CBC Manitoba

Fighting Poverty

It is estimated it would cost $516-million a year to bring every poor person in Manitoba above the poverty line and technically eliminate poverty in this province. This cost represents about 1.1 percent of the overall provincial economy.

Manitoba says it currently spends about $744-million a year on anti-poverty initiatives. This includes support for community development, which is hailed as the most effective solution to the conditions that create poverty among us. Some experts suggest organizations such as the Ma Mawi Wi Chi Itata Centre, the West Women's Central Resource Centre, and the Urban Circle Training Centre among many others, are preventing a more serious collapse of the social fabric.


How successful are we at addressing poverty in Manitoba, and what more needs to be done?

Read what leaders, stakeholders and anti-poverty activists have to say.

Check back often for more perspectives on poverty from Manitobans in-the-know.

Rod Bruinoog- MP for Winnipeg South, Chair of the Conservative Aboriginal Caucus and Post-Secondary Education Caucus

Rod Bruinooge

Poverty affects all of us; it deprives us all of reaching our full potential. It limits individual growth and, in turn, the growth and development of strong communities. In order to effectively address and prevent poverty, Government has to provide people with reasonable opportunities to achieve an independent and productive life. Part of that means improving the conditions for which the private sector can operate. A low tax environment, for example, attracts business and provides economic opportunities.

Addressing poverty also means offering the tools people need to succeed, such as a quality education. As Chair of both the Conservative Aboriginal Caucus and Post-Secondary Education Caucus, I see a very real need in Manitoba to improve First Nations’ access to quality education.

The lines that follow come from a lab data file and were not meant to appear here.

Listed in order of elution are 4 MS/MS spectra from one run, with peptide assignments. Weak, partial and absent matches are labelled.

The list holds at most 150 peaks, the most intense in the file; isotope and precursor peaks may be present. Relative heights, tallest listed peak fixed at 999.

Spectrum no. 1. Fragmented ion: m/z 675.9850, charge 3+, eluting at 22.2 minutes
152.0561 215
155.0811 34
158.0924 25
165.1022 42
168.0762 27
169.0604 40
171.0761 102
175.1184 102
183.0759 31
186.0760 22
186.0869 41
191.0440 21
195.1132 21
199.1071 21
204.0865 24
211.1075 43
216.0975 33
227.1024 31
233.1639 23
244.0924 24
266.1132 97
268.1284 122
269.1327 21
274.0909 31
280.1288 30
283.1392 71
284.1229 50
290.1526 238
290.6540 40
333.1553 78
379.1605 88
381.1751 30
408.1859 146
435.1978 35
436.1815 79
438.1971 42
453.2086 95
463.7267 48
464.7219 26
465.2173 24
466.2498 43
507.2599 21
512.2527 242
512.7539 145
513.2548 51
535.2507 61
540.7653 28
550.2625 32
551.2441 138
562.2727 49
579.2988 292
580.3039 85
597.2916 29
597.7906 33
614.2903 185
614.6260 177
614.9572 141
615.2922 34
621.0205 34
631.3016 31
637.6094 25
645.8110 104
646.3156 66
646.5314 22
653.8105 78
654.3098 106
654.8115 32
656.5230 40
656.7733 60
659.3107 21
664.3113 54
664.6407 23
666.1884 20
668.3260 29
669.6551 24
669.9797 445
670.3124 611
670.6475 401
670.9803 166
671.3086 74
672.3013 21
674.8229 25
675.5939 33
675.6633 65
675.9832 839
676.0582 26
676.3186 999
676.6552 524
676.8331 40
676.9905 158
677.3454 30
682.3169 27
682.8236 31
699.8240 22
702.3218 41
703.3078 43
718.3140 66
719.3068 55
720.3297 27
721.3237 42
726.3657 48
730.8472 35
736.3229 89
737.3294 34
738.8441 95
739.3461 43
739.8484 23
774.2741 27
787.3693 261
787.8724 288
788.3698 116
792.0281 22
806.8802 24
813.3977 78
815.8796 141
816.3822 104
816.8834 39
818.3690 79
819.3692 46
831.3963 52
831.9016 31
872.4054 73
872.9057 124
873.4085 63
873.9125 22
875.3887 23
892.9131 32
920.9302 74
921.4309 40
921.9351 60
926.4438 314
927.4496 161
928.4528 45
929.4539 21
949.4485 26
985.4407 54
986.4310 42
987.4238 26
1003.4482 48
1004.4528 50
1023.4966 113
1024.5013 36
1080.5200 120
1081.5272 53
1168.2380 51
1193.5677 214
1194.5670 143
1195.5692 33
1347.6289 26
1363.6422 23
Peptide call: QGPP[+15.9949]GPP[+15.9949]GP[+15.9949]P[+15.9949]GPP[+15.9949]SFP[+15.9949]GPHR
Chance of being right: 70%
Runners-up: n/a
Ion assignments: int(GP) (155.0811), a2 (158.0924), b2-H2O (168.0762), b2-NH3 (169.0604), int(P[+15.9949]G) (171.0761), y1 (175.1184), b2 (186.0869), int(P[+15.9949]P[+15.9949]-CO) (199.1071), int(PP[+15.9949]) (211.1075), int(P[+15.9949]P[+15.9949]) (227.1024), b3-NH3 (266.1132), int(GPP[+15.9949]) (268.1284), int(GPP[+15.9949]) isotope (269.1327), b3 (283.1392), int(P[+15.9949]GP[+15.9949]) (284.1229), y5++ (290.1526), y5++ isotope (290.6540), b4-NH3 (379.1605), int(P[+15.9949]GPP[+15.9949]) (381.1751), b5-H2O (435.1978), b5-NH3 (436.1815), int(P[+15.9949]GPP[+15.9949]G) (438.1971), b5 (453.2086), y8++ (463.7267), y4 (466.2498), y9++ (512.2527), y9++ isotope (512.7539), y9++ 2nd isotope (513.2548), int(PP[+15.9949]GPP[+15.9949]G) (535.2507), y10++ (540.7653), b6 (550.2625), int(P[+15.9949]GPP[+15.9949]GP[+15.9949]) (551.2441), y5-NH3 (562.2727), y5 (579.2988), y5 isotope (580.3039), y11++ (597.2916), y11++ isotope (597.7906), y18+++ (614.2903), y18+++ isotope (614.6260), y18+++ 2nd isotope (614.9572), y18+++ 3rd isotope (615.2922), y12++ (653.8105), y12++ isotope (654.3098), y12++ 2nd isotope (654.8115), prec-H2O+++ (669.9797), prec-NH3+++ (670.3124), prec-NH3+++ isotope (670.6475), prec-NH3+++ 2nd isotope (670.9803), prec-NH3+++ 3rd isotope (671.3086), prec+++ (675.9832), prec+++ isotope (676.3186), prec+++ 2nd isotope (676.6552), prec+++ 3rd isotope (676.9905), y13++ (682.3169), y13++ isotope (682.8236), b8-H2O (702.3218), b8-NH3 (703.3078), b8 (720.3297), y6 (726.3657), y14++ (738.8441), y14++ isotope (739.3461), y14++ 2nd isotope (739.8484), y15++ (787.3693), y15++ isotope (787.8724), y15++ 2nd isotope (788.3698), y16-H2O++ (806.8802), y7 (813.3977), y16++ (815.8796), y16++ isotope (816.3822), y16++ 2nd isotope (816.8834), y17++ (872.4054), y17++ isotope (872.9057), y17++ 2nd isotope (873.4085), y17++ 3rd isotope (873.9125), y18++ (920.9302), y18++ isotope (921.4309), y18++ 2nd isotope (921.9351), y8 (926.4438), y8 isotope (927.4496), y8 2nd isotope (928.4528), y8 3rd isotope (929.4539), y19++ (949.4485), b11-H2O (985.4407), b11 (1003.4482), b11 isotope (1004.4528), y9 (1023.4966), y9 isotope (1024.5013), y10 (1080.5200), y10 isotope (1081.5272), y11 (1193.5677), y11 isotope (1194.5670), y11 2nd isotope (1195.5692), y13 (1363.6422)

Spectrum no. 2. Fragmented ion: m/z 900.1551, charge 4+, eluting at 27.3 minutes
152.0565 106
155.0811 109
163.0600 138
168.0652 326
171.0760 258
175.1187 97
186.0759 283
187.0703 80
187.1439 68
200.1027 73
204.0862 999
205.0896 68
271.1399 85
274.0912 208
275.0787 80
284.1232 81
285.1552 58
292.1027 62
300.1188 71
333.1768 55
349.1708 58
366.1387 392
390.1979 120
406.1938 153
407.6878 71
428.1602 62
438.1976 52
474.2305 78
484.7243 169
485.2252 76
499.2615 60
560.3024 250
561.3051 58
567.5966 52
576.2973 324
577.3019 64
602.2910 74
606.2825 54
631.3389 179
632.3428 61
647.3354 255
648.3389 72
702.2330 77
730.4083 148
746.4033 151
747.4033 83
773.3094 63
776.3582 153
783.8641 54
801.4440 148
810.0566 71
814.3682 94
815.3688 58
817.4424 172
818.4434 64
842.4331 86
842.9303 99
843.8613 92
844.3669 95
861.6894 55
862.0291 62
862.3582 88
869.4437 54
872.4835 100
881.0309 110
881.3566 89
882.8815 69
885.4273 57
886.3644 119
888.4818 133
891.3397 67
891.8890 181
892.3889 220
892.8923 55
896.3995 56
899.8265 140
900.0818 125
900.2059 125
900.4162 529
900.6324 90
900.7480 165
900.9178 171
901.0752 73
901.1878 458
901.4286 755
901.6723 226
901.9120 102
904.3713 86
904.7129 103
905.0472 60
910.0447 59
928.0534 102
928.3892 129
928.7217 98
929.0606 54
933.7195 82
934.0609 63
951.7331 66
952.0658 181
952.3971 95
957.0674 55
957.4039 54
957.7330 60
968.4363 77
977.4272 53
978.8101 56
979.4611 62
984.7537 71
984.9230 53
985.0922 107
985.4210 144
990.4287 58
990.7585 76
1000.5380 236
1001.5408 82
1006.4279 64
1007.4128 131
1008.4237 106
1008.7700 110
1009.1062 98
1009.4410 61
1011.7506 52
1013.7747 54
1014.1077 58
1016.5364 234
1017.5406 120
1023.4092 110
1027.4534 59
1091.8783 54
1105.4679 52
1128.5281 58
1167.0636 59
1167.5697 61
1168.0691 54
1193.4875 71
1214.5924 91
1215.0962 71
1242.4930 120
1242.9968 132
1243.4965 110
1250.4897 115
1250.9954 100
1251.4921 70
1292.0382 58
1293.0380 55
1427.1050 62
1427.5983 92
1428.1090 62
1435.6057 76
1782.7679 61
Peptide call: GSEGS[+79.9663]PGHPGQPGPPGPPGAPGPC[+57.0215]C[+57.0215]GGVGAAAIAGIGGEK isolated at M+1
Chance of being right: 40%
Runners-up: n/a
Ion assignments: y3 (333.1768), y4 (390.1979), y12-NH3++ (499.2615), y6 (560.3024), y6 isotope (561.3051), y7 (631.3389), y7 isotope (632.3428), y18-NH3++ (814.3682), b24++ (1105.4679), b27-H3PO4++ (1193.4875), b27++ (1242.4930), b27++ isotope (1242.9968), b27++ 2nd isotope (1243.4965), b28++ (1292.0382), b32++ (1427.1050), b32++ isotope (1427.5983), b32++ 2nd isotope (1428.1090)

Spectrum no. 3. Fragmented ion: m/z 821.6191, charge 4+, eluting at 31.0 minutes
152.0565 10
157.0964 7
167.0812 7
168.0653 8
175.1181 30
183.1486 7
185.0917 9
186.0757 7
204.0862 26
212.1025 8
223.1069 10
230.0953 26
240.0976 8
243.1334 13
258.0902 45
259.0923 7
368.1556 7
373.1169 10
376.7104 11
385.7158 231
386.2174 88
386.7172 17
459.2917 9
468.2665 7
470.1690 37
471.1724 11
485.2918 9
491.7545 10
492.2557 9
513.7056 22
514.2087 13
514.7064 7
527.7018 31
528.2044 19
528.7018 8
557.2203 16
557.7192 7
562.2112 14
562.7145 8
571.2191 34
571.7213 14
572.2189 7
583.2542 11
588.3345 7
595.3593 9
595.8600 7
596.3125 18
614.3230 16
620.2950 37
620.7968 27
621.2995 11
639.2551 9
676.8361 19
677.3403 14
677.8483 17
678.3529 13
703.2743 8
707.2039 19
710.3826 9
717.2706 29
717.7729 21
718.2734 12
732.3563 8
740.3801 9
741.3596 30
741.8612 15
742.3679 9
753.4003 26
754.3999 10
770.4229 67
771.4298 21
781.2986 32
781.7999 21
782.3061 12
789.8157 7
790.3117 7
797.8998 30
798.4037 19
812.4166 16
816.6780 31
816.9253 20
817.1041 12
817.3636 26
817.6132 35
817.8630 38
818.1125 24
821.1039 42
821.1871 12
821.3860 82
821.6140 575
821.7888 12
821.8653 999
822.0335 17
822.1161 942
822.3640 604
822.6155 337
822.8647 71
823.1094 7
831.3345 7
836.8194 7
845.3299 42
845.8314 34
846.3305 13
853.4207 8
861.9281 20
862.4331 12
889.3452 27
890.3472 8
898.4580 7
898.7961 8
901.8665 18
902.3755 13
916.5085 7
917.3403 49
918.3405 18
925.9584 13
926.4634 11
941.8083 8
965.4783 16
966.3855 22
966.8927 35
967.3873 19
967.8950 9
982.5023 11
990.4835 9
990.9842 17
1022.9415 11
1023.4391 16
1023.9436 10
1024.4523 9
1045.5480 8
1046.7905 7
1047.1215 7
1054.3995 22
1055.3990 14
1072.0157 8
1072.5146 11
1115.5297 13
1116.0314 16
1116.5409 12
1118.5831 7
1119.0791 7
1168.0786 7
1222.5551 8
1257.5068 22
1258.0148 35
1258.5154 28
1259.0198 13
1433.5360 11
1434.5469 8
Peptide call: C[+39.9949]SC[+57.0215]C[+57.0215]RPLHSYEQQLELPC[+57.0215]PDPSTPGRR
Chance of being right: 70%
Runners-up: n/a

Many Aboriginal students have to leave their communities for high school which causes an increase in drop-out rates. Graduation rates for kids on reserve are far lower than off and this results in relatively few First Nation students making it to college or university. We all recognize the strong links between access to high-quality education and success later in life. The current situation feeds a cycle of poverty that governments must better address.

First Nations education is a complicated and often inefficient overlap of jurisdictions. The federal government funds education for students on reserves and the provincial government funds most students off reserve. Historically, the federal government hasn’t done a very good job relative to the provinces in delivering K to 12 education. What I have proposed is more provincial involvement in administering education on reserves, and ensuring First Nation schools adhere to provincial standards while including cultural elements in their curriculum.

The federal and provincial governments, along with Aboriginal stakeholders, need to work together to develop a new model that will improve educational outcomes for First Nations. I have openly advocated for this type of model and recommended that some additional federal cash incentives should be provided for provinces that are willing to create a tripartite relationship.

Thankfully, there are examples of progress on this front. In 2008, The School Improvement Project was created to improve educational outcomes for First Nations children here in Manitoba. The project was led by the Manitoba First Nation Education Resource Centre which partnered with the Assembly of Manitoba Chiefs, Manitoba Keewatinowi Okimakanak, the Southern Chiefs Organization, Indian and Northern Affairs Canada and the Province of Manitoba.

Participating schools received assistance in key areas, such as administration and professional development. Student achievement was monitored closely and the results will be used to decide future actions. INAC has expressed interest in continuing the project, and I would support a decision to do so.

Improving education outcomes is crucial to poverty reduction. All partners must work together to ensure that First Nations, and all of Manitoba’s young people, get the education they need to secure stable, fulfilling jobs and contribute to their communities. A successful poverty-reduction strategy is one that gives people opportunities to become self-sufficient and move out of poverty. We have to help people get past the welfare wall, help people build capital, and help ensure the next generation isn’t born into poverty. Without those types of interventions, the cycle will continue unabated.